Muscular dystrophyInherited myopathy; MD
Muscular dystrophy is a group of inherited disorders that cause muscle weakness and loss of muscle tissue, which get worse over time.
Muscular dystrophies, or MD, are a group of inherited conditions. This means they are passed down through families. They may occur in childhood or adulthood. There are many different types of muscular dystrophy. They include:
- Becker muscular dystrophy
- Duchenne muscular dystrophy
- Emery-Dreifuss muscular dystrophy
- Facioscapulohumeral muscular dystrophy
- Limb-girdle muscular dystrophy
- Oculopharyngeal muscular dystrophy
Muscular dystrophy can affect adults, but the more severe forms tend to occur in early childhood.
Symptoms vary among the different types of muscular dystrophy. All of the muscles may be affected. Or, only specific groups of muscles may be affected, such as those around the pelvis, shoulder, or face. The muscle weakness slowly gets worse and symptoms can include:
- Delayed development of muscle motor skills
- Difficulty using 1 or more muscle groups
- Eyelid drooping (ptosis)
- Frequent falls
- Loss of strength in a muscle or group of muscles as an adult
- Loss in muscle size
- Problems walking (delayed walking)
Intellectual disability is present in some types of muscular dystrophy.
Exams and Tests
A physical examination and your medical history will help the doctor determine the type of muscular dystrophy. Specific muscle groups are affected by different types of muscular dystrophy.
The doctor's exam may show:
- Abnormally curved spine (scoliosis)
- Joint contractures (clubfoot, clawhand, or others)
- Low muscle tone (hypotonia)
Often, there is a loss of muscle mass (wasting). This may be hard to see because some types of muscular dystrophy cause a buildup of fat and connective tissue that makes the muscle appear larger. This is called pseudohypertrophy.
A muscle biopsy may be used to confirm the diagnosis. In some cases, a DNA blood test may be all that is needed.
Other tests may include:
- Heart testing: electrocardiography (ECG)
- Nerve testing: nerve conduction and electromyography (EMG)
- Urine and blood testing, including CPK level
- Genetic testing for some forms of muscular dystrophy
There are no known cures for the various muscular dystrophies. The goal of treatment is to control symptoms.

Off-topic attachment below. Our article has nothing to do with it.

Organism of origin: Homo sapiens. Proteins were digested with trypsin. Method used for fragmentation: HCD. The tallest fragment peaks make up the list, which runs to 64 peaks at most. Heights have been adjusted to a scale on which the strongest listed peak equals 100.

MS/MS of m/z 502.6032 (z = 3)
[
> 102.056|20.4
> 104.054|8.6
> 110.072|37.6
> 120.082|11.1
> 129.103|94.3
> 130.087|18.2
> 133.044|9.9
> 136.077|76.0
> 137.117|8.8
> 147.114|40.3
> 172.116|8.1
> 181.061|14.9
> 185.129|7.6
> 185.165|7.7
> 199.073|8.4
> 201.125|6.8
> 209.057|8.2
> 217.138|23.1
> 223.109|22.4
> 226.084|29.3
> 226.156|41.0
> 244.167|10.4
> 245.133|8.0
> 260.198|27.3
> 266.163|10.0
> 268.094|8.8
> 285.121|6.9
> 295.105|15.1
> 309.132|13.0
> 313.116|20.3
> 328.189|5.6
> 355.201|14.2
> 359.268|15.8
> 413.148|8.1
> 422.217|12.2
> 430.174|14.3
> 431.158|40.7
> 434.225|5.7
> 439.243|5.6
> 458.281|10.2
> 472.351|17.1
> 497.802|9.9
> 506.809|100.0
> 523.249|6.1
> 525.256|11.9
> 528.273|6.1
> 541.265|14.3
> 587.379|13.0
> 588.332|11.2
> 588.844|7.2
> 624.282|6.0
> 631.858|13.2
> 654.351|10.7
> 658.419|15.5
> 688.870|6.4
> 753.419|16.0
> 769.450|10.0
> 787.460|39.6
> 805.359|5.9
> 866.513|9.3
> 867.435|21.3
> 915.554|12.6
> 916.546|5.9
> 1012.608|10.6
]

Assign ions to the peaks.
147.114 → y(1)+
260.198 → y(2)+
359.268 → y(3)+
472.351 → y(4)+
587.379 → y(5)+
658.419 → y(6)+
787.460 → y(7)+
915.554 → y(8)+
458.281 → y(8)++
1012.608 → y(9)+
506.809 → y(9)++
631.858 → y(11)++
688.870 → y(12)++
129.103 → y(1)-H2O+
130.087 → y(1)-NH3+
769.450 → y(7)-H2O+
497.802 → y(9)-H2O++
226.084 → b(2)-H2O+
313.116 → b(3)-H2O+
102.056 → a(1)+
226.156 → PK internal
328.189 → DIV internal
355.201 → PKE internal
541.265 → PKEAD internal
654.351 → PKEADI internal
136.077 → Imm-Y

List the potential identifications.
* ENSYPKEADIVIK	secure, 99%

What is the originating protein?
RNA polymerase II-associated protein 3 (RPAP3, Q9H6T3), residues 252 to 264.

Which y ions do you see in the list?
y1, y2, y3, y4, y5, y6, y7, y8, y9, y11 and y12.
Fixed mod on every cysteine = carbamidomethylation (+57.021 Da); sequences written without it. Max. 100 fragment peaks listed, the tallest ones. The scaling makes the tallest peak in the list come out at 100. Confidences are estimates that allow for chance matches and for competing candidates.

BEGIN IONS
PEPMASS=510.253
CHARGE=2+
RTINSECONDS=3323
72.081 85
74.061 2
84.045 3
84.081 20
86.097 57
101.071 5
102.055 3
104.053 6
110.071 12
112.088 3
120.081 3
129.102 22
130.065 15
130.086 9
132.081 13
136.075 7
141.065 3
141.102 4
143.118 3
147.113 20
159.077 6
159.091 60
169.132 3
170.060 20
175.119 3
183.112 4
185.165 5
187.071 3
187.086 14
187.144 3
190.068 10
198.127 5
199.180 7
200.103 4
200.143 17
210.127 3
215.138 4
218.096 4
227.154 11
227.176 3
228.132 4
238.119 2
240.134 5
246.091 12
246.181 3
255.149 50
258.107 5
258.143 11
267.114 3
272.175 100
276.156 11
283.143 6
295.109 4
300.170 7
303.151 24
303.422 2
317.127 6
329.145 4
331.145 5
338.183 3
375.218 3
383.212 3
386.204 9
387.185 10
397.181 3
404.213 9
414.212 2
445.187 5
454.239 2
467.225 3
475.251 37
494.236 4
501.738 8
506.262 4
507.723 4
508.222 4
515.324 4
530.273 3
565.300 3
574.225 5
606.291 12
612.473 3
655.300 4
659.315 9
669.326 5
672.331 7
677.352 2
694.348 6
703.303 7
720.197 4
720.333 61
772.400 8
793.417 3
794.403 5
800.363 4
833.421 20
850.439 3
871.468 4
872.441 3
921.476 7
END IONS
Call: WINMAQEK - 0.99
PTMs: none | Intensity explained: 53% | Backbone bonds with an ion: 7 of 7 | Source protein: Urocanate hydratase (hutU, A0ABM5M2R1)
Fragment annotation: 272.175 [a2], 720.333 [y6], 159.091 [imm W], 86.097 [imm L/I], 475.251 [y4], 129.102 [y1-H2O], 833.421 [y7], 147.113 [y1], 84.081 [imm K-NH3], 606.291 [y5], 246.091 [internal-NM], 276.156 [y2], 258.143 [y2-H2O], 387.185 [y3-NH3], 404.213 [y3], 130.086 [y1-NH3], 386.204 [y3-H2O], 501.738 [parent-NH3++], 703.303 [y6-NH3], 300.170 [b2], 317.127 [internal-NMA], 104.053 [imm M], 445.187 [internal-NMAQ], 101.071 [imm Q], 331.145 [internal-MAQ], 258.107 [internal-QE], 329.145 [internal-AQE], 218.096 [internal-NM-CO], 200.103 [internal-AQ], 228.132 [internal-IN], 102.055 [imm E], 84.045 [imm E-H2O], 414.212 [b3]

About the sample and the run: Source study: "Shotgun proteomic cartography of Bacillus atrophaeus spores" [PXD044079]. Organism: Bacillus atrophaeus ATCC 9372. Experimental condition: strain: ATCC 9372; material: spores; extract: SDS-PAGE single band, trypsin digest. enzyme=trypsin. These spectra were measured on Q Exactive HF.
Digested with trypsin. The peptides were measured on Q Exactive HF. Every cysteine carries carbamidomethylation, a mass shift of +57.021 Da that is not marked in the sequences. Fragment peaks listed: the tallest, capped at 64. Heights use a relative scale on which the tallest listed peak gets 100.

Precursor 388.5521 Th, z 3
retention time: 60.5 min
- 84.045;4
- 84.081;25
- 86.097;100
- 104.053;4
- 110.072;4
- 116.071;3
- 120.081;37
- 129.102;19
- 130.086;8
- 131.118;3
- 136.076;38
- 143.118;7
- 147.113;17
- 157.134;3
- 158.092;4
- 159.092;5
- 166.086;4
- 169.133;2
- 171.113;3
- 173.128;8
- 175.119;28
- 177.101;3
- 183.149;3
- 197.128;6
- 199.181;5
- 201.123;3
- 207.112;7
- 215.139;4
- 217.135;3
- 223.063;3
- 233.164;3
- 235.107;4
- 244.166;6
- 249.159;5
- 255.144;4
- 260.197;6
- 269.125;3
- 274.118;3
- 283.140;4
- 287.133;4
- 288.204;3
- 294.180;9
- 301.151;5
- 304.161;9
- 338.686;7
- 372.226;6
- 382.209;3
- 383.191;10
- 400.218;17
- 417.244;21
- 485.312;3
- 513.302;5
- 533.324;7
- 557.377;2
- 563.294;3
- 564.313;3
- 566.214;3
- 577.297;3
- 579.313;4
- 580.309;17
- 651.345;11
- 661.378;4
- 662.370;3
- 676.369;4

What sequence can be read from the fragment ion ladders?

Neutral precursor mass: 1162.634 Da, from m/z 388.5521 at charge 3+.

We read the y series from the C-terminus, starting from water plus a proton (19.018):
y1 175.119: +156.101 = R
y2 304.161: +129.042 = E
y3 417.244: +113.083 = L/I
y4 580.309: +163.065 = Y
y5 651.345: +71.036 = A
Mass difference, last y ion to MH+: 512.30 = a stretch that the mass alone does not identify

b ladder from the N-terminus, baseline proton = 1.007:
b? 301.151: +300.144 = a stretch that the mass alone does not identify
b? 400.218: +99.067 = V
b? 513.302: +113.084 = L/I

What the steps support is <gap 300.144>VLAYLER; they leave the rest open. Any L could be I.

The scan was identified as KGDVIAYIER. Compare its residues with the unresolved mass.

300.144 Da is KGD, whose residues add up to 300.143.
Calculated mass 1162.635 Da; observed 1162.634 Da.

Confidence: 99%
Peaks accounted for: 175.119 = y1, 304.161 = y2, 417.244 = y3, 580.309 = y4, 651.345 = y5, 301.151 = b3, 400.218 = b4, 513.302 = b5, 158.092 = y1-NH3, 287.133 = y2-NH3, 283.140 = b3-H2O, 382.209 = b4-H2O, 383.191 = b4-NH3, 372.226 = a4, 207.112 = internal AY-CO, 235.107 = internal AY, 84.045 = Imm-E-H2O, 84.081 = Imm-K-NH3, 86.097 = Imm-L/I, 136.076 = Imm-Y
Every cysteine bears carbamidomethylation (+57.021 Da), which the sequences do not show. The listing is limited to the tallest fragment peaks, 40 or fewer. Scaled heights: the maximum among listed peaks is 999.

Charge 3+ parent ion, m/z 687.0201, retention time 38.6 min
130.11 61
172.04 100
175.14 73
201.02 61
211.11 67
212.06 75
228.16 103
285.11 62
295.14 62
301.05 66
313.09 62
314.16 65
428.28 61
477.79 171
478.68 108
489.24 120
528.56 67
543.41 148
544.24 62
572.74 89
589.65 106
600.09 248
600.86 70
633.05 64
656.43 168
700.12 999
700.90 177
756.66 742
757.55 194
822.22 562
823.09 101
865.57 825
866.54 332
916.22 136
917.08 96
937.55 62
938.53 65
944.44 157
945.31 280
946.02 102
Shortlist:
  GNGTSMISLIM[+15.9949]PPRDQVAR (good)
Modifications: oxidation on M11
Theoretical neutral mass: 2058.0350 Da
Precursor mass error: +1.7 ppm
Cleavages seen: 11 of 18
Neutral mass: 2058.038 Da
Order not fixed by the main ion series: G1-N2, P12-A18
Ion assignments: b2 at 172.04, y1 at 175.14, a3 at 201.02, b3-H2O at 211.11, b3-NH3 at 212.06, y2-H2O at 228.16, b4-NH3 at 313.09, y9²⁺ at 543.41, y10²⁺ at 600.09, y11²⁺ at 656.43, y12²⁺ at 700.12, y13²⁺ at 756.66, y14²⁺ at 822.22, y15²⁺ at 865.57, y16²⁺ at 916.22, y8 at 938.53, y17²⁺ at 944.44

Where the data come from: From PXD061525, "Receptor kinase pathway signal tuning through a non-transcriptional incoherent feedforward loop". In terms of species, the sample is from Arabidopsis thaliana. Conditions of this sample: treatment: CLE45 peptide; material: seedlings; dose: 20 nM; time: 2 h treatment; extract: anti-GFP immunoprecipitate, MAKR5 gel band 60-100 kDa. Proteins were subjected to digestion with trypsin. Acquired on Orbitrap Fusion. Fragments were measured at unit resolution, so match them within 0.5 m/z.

Physical therapy may help maintain muscle strength and function. Leg braces and a wheelchair can improve mobility and self-care. In some cases, surgery on the spine or legs may help improve function.
Corticosteroids taken by mouth are sometimes prescribed to children with certain muscular dystrophies to keep them walking for as long as possible.
The person should be as active as possible. No activity at all (such as bedrest) can make the disease worse.
You can ease the stress of illness by joining a support group where members share common experiences and problems.
The severity of disability depends on the type of muscular dystrophy. All types of muscular dystrophy slowly get worse, but how fast this happens varies widely.
Some types of muscular dystrophy, such as Duchenne muscular dystrophy in boys, are deadly. Other types cause little disability and people have a normal lifespan.
When to Contact a Medical Professional
Call your health care provider if:
- You have symptoms of muscular dystrophy.
- You have a personal or family history of muscular dystrophy and you are planning to have children.
Genetic counseling is advised when there is a family history of muscular dystrophy. Women may have no symptoms, but still carry the gene for the disorder. Duchenne muscular dystrophy can be detected with about 95% accuracy by genetic studies done during pregnancy.
Sarnat HB. Muscular dystrophies. In: Kliegman RM, Stanton BF, St Geme JW, Schor NF, eds. Nelson Textbook of Pediatrics. 20th ed. Philadelphia, PA: Elsevier; 2016:chap 609.
Selcen D. Muscle diseases. In: Goldman L, Schafer AI, eds. Goldman's Cecil Medicine. 25th ed. Philadelphia, PA: Elsevier Saunders; 2016:chap 421.
Review Date: 2/27/2016
Reviewed By: Amit M. Shelat, DO, FACP, Attending Neurologist and Assistant Professor of Clinical Neurology, SUNY Stony Brook, School of Medicine, Stony Brook, NY. Review provided by VeriMed Healthcare Network. Also reviewed by David Zieve, MD, MHA, Isla Ogilvie, PhD, and the A.D.A.M. Editorial team.